The choice to be at the bedside of a dying loved one has been challenged by the infectious nature of the coronavirus (COVID-19). In response we have updated our guide to Deathbed Etiquette to provide advice and guidance during this difficult time.
Knowing that a loved one is dying has never been easy. We tend to feel helpless and unsure what to do. But now, in these unprecedented times of the coronavirus crisis, we are faced with the very real possibility that if we can be with our loved one as they are dying, it will be very different to how it was before the pandemic. The disease has already taken many things from us, but our humanity, our hope, our faith and our love will endure.
There are no rights or wrongs about the way we feel and react; no definitive map to navigate through the loss and pain. If these thoughts are helpful, use them; if not, trust your instincts.
Think of them. Some people might like to light a candle or say a prayer, look at photographs or listen to their favourite piece of music.
So often the concern of a dying person is not for themselves, but for those who are left behind. Remember, they may spend a lot of their day asleep. They will understand why you cannot be there. They will want you to keep yourself safe. They will want you to take care of your family, if you have one.
It may be possible to contact each other by phone or video link. So, try to ensure that your loved one has a phone or tablet with them. There may be other people, too, that it is important for them to call. But be prepared that, toward the end, they may be too poorly or too sleepy to speak. If it is in your culture, try to make eye contact and hold it. It may be a time for ‘no words’; just to take a moment in each other’s company.
Remember those important last words that you, and they, might like to say: ‘thank you, I’m sorry, I love you’. Reassure them that you will be ok. Remind them that they will always be with you, in your heart and in your memories. Tell them that they are free to let go – this ‘permission’ is often taken. Do not be afraid of silence. Speak to them in your heart and imagine them talking to you.
They are skilled professional and compassionate human beings. They will do everything then can to give their best for every person in their care. Know that you can ask the healthcare team about what is happening even though they are busy. They will be keen to do all they can to help.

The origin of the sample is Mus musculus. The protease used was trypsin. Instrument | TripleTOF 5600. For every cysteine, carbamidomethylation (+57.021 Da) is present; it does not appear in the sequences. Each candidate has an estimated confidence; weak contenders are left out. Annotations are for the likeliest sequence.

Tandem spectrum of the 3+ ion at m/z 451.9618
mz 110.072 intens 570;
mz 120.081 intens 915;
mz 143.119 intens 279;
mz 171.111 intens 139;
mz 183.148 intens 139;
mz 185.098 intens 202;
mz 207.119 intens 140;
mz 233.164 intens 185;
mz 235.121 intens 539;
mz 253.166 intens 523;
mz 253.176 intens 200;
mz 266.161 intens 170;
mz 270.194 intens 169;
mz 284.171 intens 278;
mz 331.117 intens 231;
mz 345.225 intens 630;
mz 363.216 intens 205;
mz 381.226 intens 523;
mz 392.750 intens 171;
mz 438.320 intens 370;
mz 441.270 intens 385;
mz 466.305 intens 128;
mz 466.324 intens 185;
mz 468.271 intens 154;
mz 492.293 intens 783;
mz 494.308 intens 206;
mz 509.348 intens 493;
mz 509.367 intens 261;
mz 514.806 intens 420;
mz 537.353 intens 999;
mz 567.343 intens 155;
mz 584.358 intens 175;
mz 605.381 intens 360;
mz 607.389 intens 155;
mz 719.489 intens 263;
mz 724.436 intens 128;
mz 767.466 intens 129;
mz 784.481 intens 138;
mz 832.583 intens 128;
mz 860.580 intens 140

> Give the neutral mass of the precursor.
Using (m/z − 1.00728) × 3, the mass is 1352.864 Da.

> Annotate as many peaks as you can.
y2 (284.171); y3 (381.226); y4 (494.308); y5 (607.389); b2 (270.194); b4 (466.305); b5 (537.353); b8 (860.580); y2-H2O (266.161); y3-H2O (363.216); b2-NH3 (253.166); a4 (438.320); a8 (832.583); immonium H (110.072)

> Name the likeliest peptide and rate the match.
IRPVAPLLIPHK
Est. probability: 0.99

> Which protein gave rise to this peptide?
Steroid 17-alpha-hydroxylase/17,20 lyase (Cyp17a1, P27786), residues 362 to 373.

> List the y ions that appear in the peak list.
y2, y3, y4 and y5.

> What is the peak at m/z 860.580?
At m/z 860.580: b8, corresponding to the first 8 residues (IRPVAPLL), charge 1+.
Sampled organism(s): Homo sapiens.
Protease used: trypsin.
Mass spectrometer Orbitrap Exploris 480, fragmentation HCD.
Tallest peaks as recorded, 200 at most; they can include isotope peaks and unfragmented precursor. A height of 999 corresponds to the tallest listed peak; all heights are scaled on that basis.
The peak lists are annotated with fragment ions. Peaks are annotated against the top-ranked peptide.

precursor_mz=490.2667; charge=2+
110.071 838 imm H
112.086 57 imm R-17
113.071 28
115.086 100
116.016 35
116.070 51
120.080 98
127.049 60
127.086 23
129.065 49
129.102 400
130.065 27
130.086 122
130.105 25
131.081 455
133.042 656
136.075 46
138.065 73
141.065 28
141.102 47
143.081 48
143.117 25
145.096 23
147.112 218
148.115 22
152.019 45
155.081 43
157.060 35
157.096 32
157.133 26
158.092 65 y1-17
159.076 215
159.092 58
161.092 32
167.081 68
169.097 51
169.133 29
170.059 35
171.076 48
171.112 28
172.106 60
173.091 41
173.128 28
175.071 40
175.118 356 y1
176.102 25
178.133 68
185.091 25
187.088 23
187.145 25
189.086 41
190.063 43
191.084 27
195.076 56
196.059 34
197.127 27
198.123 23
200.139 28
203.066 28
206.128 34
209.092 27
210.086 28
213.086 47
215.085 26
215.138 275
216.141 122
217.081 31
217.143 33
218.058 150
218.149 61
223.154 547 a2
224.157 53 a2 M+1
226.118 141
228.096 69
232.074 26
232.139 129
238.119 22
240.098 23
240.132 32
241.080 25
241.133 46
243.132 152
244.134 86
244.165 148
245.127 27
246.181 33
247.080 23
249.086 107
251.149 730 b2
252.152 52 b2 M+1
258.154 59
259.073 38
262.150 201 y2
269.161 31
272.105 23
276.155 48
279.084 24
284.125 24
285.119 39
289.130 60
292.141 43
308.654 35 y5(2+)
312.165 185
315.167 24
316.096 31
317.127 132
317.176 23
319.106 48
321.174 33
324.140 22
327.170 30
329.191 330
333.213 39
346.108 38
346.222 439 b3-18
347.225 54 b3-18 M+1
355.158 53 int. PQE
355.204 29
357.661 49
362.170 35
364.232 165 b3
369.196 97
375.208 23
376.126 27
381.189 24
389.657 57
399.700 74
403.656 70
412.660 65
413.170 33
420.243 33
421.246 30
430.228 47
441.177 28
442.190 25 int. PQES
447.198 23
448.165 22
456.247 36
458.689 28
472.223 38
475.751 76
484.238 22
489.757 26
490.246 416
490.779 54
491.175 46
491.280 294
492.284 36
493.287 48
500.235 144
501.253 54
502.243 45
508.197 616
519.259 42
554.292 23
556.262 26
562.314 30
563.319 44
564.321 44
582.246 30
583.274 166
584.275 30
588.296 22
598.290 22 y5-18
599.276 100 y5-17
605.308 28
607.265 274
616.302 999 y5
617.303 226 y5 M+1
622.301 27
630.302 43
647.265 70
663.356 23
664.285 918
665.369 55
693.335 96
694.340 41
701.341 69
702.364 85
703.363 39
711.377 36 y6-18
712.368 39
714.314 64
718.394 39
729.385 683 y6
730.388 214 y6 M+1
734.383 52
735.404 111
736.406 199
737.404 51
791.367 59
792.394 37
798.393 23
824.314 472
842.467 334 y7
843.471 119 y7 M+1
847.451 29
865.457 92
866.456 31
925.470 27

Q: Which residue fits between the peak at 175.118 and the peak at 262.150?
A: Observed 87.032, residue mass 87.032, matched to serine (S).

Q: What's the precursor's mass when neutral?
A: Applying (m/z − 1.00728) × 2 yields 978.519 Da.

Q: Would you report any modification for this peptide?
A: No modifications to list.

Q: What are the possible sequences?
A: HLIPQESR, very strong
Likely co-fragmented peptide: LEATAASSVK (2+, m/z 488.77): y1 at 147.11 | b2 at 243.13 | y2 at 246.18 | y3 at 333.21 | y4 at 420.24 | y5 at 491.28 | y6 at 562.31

In the bleakest of times our deepest beliefs can be shaken to the core. We may lose our sense of self and purpose. Try to remember the things that have helped you get through bad times before; you may find strength from your religion or spiritual practice, it might be in the words of a poem, an image or ‘losing yourself’ for a while in a book or a hobby. Be content to be still, to breathe and to allow your body, mind and spirit to restore you.
Eat, drink, take regular exercise. Sleep may be difficult but keeping to some sort of routine should help. Relaxation exercises, meditation and music can calm persistent thoughts and foster a sense of peace. Do something creative. Make room in each day for something that gives you joy.
Guilt – along with many other feelings – is a natural symptom of loss. Even when you have done everything you can, there will be something more that pricks your conscience. Hear it and then let it go. Think of the good advice you might give to someone else – and then take it yourself.
Picking up the phone may be the hardest thing to do, but family, friends, work colleagues and people in your local community may be finding it hard to know when and how to get in touch with you. So, make that phone call or connect via video-link. Be honest; tell them how you feel. Use social media, in so far as it is helpful, to keep in touch with your circle of friends far and near. Ask for professional help if you need it. Share with others who are in similar circumstances and accept with gratitude gestures of kindness and help.
Listen to a recording of our discussion on the need for an updated Deathbed Etiquette with Dr Jo Elverson, Dr Amy Gadoud (consultants in palliative medicine), and Dr Lynn Bassett, a retired healthcare chaplain, or read a transcription of our interview here.
A summary of the Art of Dying Well revised guide to Deathbed Etiquette is available here in PDF format.